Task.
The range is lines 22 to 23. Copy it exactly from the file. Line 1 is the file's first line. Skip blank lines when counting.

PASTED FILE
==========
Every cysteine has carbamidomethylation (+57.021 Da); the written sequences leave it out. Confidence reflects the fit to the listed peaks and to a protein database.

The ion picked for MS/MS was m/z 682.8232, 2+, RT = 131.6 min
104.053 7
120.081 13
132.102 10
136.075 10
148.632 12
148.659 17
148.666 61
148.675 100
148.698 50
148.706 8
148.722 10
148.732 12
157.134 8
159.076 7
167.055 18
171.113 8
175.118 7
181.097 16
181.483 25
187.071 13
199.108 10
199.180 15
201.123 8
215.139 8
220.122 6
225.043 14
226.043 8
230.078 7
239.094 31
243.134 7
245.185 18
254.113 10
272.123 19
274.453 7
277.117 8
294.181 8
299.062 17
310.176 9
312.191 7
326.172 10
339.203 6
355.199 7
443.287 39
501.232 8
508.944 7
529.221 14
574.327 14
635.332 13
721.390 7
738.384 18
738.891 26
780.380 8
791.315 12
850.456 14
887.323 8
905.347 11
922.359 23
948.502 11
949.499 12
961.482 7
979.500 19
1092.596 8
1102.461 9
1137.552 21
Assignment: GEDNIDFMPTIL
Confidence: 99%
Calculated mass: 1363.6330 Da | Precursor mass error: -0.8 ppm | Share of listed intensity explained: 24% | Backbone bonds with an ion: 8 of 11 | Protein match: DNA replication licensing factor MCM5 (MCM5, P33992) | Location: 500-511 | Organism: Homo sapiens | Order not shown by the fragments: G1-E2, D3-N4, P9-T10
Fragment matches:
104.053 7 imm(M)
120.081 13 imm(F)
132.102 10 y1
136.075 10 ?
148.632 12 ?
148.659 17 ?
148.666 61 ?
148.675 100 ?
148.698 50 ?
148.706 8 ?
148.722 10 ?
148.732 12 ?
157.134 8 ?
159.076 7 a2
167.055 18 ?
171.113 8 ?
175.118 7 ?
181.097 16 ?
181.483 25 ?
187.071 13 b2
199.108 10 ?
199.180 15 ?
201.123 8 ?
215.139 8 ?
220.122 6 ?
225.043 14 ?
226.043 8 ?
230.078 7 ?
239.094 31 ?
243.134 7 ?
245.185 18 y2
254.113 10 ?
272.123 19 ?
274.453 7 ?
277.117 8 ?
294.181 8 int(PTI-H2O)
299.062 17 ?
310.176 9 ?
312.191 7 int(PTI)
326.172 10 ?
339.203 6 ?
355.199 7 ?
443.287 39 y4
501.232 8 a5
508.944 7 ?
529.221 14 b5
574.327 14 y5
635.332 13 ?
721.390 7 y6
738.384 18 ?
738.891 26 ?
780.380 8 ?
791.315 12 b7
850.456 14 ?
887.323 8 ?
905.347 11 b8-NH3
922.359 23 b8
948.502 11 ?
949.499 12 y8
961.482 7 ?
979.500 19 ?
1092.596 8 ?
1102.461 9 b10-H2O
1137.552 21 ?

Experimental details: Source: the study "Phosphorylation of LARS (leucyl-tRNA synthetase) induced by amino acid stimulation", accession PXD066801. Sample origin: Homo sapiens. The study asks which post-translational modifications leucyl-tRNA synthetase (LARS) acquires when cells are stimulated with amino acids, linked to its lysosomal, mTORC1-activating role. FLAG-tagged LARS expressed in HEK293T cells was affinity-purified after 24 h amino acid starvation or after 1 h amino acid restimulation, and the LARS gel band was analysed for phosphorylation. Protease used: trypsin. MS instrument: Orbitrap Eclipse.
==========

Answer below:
187.071 13
199.108 10